GBP/USD Rips, EUR/GBP Dips Ahead of U.K. Inflation, BoE Rates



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Last week closed on a sour note for the U.S. Dollar, as the currency continued the 2017 down-trend after having set a fresh 2.5 year low earlier on Friday morning. This extends the U.S. Dollar’s downside run beyond the 12% marker for this year, and even a dovish ECB meeting last week was unable to reverse the trend, as Euro bulls ran through Mario Draghi’s dovish comments in anticipation that the ECB will inevitably need to push policy into a less loose state before the end of the year.

But while much of the world was watching the Euro or the Dollar, something interesting began happening under the surface, and that’s a firm bout of strength beginning to show in the British Pound. While the Euro strengthened against the Dollar and the Yen last week, strength in GBP far outpaced what was seen in the single currency, and EUR/GBP has retraced approximately 220 pips since setting a fresh high no more than two weeks ago. This exposes the psychological level of .9000 in EUR/GBP for potential support plays, and this helps to show how aggressively Sterling bulls have been pushing the envelope so far in September.

EUR/GBP Daily: September Retracement Exposes Potential Support at .9000-handle

Chart prepared by James Stanley

On Friday, we discussed what may be behind this current run of GBP-strength, and this is likely very similar to something that we saw earlier in the year, when markets were bidding the Pound-higher in anticipation of the Bank of England tweaking policy to be less loose in order to account for rising inflation within the economy.

This was something that we knew going into Brexit, and we warned of as such by BoE Governor Mark Carney. Ahead of the referendum, Mr. Carney said that a decision to leave would entail a sharp repricing in the value of the British Pound, which could lead to higher levels of inflation, higher levels of unemployment and slower levels of growth as the country waded through Brexit negotiations. This would put the Central Bank in the unenviable position of having to choose a path: Either tighter policy to rein in inflation, which could potentially hit both jobs and growth. Or, loosen policy to support growth and employment, even at the behest of heavier levels of inflation down-the-road. It wasn’t more than a week after the referendum that the BoE showed their hand, warning that they were prepared to launch a bazooka of stimulus to further support the British economy before Brexit discussions got underway.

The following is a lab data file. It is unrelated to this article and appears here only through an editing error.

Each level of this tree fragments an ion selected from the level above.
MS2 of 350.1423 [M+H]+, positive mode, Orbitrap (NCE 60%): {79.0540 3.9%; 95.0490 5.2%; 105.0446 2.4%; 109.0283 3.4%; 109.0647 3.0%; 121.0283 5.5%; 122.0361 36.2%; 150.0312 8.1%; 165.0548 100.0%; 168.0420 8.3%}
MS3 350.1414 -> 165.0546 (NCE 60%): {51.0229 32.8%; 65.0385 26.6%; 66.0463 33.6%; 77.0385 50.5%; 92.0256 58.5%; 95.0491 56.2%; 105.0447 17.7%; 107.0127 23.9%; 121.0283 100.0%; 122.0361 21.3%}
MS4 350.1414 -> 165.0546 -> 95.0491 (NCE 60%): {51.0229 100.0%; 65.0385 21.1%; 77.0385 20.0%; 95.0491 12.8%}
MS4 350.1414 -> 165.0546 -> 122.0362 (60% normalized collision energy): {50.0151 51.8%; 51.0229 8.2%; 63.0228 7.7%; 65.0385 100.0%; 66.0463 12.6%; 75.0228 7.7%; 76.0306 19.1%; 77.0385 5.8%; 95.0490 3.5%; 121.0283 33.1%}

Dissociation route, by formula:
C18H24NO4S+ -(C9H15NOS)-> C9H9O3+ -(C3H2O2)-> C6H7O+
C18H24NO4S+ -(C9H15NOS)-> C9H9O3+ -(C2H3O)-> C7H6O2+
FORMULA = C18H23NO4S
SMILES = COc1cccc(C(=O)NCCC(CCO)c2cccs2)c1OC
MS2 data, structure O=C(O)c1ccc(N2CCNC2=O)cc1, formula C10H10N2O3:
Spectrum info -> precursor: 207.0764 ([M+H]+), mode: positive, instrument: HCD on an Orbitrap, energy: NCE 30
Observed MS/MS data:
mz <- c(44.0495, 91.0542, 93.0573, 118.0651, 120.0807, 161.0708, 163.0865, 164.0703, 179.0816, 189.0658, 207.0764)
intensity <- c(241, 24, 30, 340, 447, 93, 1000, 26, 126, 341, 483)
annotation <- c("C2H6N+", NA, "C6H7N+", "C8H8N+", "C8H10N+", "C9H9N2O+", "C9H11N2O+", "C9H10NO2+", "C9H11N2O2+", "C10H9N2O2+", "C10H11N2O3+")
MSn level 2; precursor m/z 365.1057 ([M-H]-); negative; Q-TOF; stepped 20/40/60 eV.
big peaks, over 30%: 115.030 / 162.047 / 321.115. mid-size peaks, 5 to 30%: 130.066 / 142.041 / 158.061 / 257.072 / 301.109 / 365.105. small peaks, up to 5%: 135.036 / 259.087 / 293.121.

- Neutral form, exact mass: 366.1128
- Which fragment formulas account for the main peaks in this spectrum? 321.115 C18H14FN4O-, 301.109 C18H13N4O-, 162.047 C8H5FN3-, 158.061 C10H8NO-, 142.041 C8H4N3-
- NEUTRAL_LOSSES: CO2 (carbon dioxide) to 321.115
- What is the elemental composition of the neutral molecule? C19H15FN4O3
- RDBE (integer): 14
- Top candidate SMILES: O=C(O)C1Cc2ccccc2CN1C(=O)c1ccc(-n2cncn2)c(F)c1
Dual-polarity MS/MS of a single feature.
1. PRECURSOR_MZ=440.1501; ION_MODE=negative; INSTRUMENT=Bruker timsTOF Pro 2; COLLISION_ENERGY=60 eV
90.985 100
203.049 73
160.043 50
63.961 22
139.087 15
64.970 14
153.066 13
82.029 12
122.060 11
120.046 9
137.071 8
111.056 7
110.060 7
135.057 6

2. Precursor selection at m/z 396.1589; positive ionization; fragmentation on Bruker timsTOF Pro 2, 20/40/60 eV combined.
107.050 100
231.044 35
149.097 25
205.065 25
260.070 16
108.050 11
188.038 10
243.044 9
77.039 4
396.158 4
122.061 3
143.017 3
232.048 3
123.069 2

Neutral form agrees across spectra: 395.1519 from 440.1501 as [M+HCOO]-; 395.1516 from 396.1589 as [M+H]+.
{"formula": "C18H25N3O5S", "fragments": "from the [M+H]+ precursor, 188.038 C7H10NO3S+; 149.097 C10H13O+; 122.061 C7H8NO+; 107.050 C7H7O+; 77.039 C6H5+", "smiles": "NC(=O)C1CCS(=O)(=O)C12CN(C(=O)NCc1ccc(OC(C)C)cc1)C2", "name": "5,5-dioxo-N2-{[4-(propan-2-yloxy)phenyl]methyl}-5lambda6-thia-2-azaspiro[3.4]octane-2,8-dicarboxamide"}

The net impact of that bazooka of stimulus was a deeper tanking in GBP spot rates. And this further exposed the British economy to unsavory rates of inflation. The Bank of England, like many other Central Banks from developed economies, keeps a 2% target for inflation. In many of those other major economies, inflation remains subdued below their targets; but in the U.K., inflation has been well-above target for six months now. On the chart below, we’re looking at inflation prints since the Brexit referendum, and notice the discouraging trend taking place for the BoE.